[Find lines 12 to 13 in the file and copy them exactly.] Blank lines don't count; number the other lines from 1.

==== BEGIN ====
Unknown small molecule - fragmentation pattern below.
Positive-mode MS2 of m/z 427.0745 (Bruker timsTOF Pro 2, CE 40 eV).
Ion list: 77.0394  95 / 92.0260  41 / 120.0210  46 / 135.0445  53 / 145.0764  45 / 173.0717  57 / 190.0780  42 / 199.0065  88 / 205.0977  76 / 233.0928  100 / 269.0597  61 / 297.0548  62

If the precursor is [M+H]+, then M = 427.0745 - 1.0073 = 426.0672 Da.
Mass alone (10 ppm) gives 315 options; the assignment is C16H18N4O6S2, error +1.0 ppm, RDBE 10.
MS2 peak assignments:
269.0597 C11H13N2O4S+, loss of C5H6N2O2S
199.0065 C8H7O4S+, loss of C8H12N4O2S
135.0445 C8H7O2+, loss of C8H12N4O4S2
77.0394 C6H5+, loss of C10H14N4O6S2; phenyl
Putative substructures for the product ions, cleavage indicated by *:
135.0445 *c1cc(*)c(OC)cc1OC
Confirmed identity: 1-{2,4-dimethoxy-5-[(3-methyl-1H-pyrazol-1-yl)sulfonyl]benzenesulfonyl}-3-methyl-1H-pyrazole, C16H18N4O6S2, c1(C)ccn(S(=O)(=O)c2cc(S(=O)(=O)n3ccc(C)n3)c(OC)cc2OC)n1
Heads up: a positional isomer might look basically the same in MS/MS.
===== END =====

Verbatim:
135.0445 *c1cc(*)c(OC)cc1OC
Confirmed identity: 1-{2,4-dimethoxy-5-[(3-methyl-1H-pyrazol-1-yl)sulfonyl]benzenesulfonyl}-3-methyl-1H-pyrazole, C16H18N4O6S2, c1(C)ccn(S(=O)(=O)c2cc(S(=O)(=O)n3ccc(C)n3)c(OC)cc2OC)n1